Her new songs address serious themes like women’s shame about their bodies and the need for open communication in relationships; her often physically distorting costumes show that the pursuit of the feminine ideal is far from natural. Her commitment to confront the changing notion of what’s “natural” puts Gaga on the same road traveled by artists she admires, such as the photographer Cindy Sherman. Her frank talk about how female artists aren’t expected to write their own songs or about how young women are afraid to ask for what they need from their sexual partners inches her toward a new articulation of feminism.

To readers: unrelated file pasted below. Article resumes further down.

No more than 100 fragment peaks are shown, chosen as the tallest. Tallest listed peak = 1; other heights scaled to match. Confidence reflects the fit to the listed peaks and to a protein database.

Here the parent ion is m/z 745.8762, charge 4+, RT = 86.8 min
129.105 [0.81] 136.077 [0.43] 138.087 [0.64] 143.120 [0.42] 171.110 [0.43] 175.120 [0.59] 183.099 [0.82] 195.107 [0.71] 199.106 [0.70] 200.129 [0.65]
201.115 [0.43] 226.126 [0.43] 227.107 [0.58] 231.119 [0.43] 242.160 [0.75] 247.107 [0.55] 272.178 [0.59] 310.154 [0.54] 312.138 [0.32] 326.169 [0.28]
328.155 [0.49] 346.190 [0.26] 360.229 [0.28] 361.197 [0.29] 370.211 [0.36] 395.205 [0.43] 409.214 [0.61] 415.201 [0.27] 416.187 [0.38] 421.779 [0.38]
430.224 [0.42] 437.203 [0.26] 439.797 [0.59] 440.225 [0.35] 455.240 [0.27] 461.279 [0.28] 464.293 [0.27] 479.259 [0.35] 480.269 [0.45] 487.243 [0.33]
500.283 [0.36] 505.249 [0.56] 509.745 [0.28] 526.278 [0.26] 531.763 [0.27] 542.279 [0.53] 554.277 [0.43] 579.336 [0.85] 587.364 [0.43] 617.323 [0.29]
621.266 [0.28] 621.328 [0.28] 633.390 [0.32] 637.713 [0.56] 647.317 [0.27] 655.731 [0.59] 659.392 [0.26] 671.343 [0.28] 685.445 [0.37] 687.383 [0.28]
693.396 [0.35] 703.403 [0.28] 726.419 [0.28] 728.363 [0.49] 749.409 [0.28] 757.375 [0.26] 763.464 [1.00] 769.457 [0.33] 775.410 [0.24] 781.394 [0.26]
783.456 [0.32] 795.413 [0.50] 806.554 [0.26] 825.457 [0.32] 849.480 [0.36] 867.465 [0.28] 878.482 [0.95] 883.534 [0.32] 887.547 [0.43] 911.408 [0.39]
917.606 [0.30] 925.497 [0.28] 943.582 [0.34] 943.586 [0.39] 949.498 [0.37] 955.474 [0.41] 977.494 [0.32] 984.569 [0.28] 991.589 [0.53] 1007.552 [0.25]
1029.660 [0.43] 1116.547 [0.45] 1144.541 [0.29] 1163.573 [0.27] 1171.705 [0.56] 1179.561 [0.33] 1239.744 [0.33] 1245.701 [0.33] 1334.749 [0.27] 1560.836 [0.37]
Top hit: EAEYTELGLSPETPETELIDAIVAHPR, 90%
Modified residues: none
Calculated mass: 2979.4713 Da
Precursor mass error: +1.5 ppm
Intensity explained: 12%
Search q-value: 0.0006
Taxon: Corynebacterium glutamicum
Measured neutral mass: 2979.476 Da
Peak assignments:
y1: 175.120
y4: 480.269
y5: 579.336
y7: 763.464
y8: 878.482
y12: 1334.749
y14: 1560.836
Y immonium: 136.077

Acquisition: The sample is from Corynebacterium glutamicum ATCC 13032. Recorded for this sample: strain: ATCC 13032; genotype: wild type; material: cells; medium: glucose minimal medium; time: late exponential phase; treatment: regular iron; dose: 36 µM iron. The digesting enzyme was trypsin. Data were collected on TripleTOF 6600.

“If you ask somebody where you see sexism in your life, all they think of is the old stuff,” said Nona Willis Aronowitz, co-author of the new book “Girldrive: Criss-Crossing America, Redefining Feminism,” by phone. “Equal pay, that’s not really on their radar. Domestic violence and rape aren’t necessarily in the forefront. But you ask about double standards or restrictive gender roles, they don’t think of that as sexism; they think of that as the way it is. That’s kind of like what Lady Gaga is talking about.”
Gaga does view her music as a liberating force. “When I say to you, there is nobody like me, and there never was, that is a statement I want every woman to feel and make about themselves,” she continued. “I don’t make it as a defense. I make it as, OK, guys, it’s been two years, and I’ve made a lot of music, and I know my greatness is individual. And I want every woman to be able to say that.”